John Crudele: Sure looks like governments rigged stocks after Brexit vote


Analyze this, technical analysts.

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By John Crudele
New York Post
Thursday, June 30, 2016

Ah, that wasn't too bad.

I'm figuring that is what investors were saying on Wednesday after financial markets around the world regained more than half of the losses caused by Britain's shocking decision to leave the European Union.

And if you include the hokey rally the day before the British voted to Brexit -- as Britain's abandonment of the EU is being called -- stocks barely budged.

I say the decision was "shocking" only because the powers that be were pretty sure voters wouldn't dare escape the EU.

The PTB were wrong.

... Dispatch continues below ...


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Now you can take a naive view of what world equities markets have done this past week and conclude that stock prices went down because Brexit might cause all sorts of world economic calamities.

And then -- suddenly and improbably -- investors who had been contemplating such terrible things just days ago suddenly changed their minds. So they bought stocks by the bucketful and turned the market around.

You could think that -- if you are naive and believe, as modern humans mostly do, that crises last a very short time.

But perhaps you'd like to really understand what happened: The stock markets were rescued by governments. In other words, the markets were rigged.

Don't believe me? These are brief statements credited to German Finance Minister Wolfgang Schaeuble on Wednesday morning by Bloomberg: "Schaeuble: EU Ministers, G-7 Agreed to Avoid Market Chaos. Schaeuble: Measures to Avoid Market Chaos Have Been Successful."

As far as I could tell, Bloomberg never carried a full story.

In case you think those short statements are too vague, consider what Schaeuble had to say before the Brexit vote. According to an earlier Bloomberg story: "Schaeuble said EU policymakers have safeguards in place to avoid 'chaotic developments' should Britons vote to leave the bloc."

Schaeuble added that, should Britain pull out of the EU, "it's also clear that then you have to do everything possible to avoid chaotic developments. We are well-prepared for that."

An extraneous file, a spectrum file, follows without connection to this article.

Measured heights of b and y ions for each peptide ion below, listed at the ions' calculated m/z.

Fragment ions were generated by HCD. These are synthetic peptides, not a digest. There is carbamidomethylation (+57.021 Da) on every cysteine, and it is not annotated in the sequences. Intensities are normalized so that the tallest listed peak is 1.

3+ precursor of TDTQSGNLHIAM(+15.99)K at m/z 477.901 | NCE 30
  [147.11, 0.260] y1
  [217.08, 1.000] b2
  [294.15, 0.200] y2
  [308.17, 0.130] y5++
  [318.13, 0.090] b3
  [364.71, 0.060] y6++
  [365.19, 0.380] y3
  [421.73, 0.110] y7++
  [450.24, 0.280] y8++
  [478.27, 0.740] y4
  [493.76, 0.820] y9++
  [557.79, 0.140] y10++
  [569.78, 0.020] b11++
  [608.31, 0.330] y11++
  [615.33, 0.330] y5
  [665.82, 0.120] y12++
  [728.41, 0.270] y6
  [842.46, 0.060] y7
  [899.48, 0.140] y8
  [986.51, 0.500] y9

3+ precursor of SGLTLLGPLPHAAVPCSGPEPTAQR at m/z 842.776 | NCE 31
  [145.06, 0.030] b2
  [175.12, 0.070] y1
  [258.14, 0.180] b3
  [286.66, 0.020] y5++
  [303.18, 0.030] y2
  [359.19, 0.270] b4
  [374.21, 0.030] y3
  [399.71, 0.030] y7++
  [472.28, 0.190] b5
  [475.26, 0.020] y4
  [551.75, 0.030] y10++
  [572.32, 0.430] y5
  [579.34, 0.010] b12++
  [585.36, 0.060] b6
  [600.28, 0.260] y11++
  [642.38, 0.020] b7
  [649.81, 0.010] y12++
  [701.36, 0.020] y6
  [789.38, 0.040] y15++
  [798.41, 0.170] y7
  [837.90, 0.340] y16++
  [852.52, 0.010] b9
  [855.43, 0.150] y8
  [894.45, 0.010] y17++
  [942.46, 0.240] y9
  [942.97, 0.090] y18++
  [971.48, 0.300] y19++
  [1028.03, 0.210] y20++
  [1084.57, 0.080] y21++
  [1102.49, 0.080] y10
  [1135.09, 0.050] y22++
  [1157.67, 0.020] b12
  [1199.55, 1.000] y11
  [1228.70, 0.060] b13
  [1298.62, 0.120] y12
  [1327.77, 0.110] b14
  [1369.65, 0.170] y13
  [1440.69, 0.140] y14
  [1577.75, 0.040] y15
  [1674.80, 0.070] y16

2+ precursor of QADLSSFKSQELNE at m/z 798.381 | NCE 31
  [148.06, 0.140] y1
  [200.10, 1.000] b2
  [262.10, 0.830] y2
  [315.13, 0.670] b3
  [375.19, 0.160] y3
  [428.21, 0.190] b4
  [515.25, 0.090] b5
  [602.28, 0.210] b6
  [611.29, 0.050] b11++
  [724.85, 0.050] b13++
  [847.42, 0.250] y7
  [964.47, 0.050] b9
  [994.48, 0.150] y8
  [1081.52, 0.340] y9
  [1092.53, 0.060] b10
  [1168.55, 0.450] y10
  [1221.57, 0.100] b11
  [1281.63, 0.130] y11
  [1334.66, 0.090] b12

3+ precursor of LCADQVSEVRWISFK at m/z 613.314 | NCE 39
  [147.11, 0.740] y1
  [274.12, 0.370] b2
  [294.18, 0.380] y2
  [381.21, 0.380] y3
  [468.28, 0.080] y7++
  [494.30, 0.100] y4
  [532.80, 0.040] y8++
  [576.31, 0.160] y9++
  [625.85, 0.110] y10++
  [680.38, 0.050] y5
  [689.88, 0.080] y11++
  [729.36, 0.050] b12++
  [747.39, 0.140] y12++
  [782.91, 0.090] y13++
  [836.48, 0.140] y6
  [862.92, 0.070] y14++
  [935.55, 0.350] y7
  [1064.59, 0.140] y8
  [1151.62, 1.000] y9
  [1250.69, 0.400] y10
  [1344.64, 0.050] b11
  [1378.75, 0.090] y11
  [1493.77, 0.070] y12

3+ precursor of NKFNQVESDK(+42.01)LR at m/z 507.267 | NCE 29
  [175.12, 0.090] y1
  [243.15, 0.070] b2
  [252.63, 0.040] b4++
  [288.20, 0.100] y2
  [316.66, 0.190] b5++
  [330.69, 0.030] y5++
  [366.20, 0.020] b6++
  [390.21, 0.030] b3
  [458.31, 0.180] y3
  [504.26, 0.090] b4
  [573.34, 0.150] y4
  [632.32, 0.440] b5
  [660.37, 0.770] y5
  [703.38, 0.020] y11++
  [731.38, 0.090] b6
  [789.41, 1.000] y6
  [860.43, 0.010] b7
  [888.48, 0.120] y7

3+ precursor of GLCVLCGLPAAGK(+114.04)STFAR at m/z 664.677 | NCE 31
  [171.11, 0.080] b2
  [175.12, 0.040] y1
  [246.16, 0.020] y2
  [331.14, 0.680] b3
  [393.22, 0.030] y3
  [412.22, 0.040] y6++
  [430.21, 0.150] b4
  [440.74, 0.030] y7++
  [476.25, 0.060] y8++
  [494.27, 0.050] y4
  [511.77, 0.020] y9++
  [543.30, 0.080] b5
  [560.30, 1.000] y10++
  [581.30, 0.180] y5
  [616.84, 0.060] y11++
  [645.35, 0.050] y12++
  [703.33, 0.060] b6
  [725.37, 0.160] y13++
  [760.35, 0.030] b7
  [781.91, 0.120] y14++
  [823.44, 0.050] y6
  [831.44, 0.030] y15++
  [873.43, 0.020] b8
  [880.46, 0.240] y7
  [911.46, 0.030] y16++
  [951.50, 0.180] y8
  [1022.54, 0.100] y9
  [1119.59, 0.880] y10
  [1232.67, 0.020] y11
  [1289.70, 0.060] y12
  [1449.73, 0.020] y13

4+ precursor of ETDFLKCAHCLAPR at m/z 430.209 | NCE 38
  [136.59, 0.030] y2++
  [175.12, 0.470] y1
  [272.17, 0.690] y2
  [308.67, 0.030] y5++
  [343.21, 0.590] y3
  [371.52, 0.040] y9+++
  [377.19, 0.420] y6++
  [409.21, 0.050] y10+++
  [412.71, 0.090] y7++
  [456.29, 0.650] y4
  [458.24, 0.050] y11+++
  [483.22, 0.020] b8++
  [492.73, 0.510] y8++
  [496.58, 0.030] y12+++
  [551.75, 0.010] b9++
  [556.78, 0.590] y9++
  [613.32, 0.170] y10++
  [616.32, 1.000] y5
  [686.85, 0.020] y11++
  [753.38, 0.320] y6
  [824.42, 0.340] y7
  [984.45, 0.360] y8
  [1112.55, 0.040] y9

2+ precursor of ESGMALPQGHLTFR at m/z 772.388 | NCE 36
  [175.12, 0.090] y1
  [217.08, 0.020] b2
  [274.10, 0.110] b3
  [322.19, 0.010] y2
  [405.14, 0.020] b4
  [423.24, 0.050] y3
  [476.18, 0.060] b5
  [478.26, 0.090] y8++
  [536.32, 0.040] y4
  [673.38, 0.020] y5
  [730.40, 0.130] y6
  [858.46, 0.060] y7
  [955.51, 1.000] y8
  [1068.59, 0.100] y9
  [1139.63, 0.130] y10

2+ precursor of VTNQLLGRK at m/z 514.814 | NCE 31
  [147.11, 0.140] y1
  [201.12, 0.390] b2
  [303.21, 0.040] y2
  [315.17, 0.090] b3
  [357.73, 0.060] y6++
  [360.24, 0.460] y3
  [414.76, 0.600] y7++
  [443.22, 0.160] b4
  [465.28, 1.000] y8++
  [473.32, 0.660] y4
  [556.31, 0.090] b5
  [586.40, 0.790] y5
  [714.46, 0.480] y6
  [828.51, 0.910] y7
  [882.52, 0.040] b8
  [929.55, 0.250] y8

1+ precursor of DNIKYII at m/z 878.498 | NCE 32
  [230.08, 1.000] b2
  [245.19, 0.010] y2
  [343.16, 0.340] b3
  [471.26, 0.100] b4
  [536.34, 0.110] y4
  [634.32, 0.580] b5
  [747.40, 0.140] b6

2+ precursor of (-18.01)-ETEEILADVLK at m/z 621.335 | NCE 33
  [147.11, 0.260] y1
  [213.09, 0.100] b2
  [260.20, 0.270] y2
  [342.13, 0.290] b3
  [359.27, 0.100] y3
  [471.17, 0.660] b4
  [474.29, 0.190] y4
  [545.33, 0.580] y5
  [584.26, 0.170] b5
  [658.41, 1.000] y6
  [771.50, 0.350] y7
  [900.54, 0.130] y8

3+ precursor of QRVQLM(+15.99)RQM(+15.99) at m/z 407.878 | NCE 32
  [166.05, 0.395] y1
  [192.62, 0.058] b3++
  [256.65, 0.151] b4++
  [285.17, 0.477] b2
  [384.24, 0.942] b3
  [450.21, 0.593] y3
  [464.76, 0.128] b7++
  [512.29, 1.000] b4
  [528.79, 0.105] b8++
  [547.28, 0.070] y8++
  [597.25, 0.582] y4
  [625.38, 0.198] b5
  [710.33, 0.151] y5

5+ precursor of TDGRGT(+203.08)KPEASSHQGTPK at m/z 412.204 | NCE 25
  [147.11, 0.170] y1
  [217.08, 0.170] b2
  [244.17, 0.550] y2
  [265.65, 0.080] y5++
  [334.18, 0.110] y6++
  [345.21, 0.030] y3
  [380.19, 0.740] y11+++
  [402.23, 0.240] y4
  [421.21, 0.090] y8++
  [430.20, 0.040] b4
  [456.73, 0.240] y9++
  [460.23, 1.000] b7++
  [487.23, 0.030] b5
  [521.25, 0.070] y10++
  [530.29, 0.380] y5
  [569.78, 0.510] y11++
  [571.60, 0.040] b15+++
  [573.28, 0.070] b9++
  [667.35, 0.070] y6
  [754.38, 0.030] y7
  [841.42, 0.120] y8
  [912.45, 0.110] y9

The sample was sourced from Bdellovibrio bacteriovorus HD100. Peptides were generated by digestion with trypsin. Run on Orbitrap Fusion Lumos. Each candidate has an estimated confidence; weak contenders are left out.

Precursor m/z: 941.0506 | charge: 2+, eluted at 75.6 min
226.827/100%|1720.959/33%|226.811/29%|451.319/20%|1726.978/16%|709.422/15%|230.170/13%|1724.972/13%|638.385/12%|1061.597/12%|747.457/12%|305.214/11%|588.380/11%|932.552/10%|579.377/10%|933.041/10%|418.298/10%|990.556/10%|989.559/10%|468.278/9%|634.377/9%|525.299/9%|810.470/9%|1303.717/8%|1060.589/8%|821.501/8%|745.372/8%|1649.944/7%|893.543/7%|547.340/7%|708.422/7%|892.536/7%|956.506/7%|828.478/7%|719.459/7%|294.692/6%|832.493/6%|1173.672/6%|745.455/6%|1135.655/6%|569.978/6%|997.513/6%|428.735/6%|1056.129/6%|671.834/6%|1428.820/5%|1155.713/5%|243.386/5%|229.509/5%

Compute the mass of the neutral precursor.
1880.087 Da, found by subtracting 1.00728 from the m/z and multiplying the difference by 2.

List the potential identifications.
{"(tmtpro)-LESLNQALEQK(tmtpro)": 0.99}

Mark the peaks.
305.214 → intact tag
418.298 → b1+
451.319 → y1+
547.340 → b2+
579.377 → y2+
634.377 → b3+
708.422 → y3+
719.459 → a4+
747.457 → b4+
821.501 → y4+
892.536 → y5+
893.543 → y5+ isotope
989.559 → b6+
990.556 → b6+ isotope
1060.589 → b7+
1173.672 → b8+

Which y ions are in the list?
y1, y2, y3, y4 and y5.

There you have it. Anyone who still thinks the market righted itself should have his or her head examined.

The rigging of the stock market shouldn't surprise anyone. I've been telling you that this has been going on for a long time -- because it has. The Japanese and the Chinese are blatant about their market manipulation.

In fact, Japan -- which is a Group of 7, or G7, nation -- pretty much spilled the beans earlier this week when it rather obviously halted a slide in stock prices on the Tokyo Stock Exchange and caused a big worldwide rally.

And as I've also been saying forever, the rigging of the market was a proposal that went all the way back to 1989, when Robert Heller, who had just left the Federal Reserve Board, suggested that the equity markets be rigged through the purchase of stock index futures contracts.

Heller proposed that this should only be done during emergencies, which the Brexit vote certainly was. But I think the Fed's and G7's definition of what constitutes an "emergency" has been pretty generous.

Should the markets have been -- let's find another word for rigged -- rescued? Propped up? Kept from hurting themselves?

Absolutely. You don't let a panicked child run into the street. You don't let a drunk person drive. And you should definitely allow financial markets to get hold of themselves before they create financial calamities.

Should this be done in secret so that only the financial sector in-crowd knows about it? Absolutely not.

Does rigging, propping up, or saving the market -- whatever you want to call it -- create a very dangerous situation for investors in the future? Absolutely.

Markets are supposed to be rational. Someone is supposed to want to own the stock of a company because that person sees good things happening -- and not because the G7 nations are standing by with a safety net in case something goes wrong.

The riggers may not always be able and willing to intervene, because someone will ultimately be responsible for the bubbles they are blowing. How do stock market fundamentals look right now? Not very good.

According to Greg Harrison, senior research analyst at Thomson Reuters, second-quarter earnings for S&P 500 firms will be down 3.9 percent when they report, which will happen soon.

Even when you take out energy companies -- which are having a particularly hard time -- earnings only gain 0.1 percent.

That's no reason there for a stock market to cheer. The third quarter might be better, says Harrison. Wall Street is looking for 2.2 percent earnings gains overall and 5.1 percent gains if you ignore energy companies.

But the Wall Street analysts who made those predictions are notoriously optimistic, and they have barely factored Brexit into their numbers, despite the fact that they were claiming for weeks that Britain's move out of the EU would be devastating.

And stock prices are still very high when measured by the usual historical standards.

Will the G7 nations be able to keep stock prices aloft? And will their game-playing in the stock market eventually translate into some trickle-down benefit for people who don't gamble in the stock market? That's anyone's guess.

The last thing you should ask yourself, considering what happened in Britain, is this: Will all the manipulation that's now going on fuel the populist revolt we are seeing around the world and make it mightier?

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